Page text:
• Pediatric Ophth/Strabismus

    In this opinion article, Sandra M. Brown, MD,  argues that despite enthusiasm from some in the refractive community,  much more study is required before refractive surgery is considered appropriate treatment for pediatric eye disorders. Dr. Brown writes that much of the literature on this subject is of marginal value due to a conceptual misunderstanding of childhood cortical vision development coupled with poor study design, omission of critical information and wishful thinking.

    Refractive surgery in younger children to reduce anisometropia could theoretically facilitate amblyopia treatment that has stalled due to noncompliance. But study results have not shown this to be the case, she says. While refractive surgery treats the refractive error, it does not address the amblyopia that is secondary to severe anisometropia. And no study to date has shown refractive surgery induces greater compliance with amblyopia therapy.

    She lists a variety of factors that put children undergoing myopic or hyperopic ablation at increased risk for serious loss of quality of vision, including high-dioptric treatment, a small functional optical zone, ablation decentration or uneven ablation due to unstable fixation and a large pupil. In addition, surgery at a young age prevents children from receiving the most technologically advanced procedures, such as wavefront-guided LASIK due the level of cooperation required during wavefront testing and near-perfect ablation centration.

    Lens extraction surgery in children with unilateral high myopia accompanied by amblyopia, strabmismus, nystagmus and cognitive difficulties "seems particularly difficult to justify on a functional basis," she writes. Surgery increases the risk of retinal detachment, which may be exacerbated by eye rubbing which could also lead to chronic uveitis or IOL dislocation. The phakic IOL also carries long-term risks of corneal decompensation, cataract, pigment dispersion, uveitis and glaucoma.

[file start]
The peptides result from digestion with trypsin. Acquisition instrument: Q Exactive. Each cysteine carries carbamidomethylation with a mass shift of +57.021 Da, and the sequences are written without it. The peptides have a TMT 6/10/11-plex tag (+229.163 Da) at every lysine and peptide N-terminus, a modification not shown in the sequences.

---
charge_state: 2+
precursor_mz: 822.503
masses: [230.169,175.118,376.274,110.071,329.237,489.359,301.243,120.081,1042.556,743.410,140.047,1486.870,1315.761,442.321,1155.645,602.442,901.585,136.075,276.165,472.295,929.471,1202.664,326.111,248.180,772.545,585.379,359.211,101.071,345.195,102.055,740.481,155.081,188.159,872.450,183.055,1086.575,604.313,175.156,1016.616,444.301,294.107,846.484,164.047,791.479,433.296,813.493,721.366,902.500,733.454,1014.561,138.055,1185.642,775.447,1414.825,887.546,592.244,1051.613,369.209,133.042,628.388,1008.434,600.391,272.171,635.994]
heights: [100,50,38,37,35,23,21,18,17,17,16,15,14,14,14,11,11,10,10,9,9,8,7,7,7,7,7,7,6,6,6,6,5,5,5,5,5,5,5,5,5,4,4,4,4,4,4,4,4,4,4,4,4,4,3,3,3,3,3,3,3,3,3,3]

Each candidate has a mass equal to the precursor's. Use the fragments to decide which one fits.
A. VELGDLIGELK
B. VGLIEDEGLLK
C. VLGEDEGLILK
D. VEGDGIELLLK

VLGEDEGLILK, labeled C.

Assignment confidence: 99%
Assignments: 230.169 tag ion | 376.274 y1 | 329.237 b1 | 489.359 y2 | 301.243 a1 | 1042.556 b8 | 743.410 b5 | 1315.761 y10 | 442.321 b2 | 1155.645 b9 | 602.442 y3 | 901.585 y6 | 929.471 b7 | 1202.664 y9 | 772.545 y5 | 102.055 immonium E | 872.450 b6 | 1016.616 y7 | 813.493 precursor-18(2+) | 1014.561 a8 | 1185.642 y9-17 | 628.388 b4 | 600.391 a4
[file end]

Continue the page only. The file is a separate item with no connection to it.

"Intraocular refractive procedures in young children for indication other than cataract may ultimately follow hexagonal keratotomy to the dustbin labeled "we knew it was a bad idea when we did it," she writes.

    She advises that refractive surgeons collaborate with pediatric ophthalmologists on designing and conducting prospective studies.

    Brown recommends dividing pediatric refractive surgery studies into two groups: those performed on visually mature children for optical benefits, such as reduction of refractive error, that may serve to improve ocular alignment or sensory binocular integration, and those intended to facilitate amblyopia management. Children older than 7 years should not be included in amblyopia studies, nor should those ages 6 to 7 years with corrected visual acuity worse than 20/200, due to low likelihood of functionally significant amblyopia improvement. Only those mature enough to provide a reliable optotype-recognition visual acuity should be enrolled in refractive surgery studies. The author adds that studies on visually mature children should include an assessment of their daily vision function with and without correction, since recovery of low-grade stereopsis is of limited practical benefit for most activities of daily living.